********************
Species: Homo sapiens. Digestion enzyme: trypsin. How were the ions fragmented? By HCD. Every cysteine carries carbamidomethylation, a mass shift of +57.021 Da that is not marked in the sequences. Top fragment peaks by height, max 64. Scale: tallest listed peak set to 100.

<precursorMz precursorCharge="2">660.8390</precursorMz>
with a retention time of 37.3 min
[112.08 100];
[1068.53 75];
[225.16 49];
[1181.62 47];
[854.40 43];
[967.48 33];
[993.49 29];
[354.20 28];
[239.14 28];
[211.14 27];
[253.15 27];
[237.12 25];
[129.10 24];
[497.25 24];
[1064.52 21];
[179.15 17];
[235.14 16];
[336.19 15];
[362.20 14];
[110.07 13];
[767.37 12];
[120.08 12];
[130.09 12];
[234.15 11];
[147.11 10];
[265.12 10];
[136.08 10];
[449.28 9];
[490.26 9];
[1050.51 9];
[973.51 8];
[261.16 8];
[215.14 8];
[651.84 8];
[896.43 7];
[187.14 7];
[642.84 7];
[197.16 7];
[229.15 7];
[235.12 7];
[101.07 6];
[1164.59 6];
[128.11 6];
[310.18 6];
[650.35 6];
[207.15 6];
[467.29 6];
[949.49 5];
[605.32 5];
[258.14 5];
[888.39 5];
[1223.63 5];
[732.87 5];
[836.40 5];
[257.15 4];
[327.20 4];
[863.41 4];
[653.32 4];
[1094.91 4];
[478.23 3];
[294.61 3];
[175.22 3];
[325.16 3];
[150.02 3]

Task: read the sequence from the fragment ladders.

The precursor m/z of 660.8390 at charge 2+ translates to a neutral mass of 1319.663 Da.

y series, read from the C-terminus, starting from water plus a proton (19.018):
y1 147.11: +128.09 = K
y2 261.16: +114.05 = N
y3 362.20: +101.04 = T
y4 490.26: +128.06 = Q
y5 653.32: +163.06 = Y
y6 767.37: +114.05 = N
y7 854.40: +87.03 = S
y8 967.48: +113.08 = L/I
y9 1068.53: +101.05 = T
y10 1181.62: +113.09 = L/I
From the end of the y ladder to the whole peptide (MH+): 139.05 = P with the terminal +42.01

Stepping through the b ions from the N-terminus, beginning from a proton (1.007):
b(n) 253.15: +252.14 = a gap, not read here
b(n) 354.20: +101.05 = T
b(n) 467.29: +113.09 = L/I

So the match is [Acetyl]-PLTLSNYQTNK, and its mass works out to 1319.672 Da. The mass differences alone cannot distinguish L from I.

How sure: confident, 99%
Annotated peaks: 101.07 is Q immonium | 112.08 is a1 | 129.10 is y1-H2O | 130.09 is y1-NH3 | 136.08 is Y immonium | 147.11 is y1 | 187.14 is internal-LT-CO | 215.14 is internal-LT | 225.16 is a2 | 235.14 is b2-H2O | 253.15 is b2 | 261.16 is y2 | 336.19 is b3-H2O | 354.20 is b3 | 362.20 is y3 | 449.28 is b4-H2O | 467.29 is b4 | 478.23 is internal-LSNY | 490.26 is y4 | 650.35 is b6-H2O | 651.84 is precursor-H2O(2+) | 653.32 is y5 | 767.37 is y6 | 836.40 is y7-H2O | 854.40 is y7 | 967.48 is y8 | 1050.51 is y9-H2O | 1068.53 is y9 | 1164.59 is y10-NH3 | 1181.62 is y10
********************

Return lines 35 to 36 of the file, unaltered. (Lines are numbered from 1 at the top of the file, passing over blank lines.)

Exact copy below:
[261.16 8];
[215.14 8];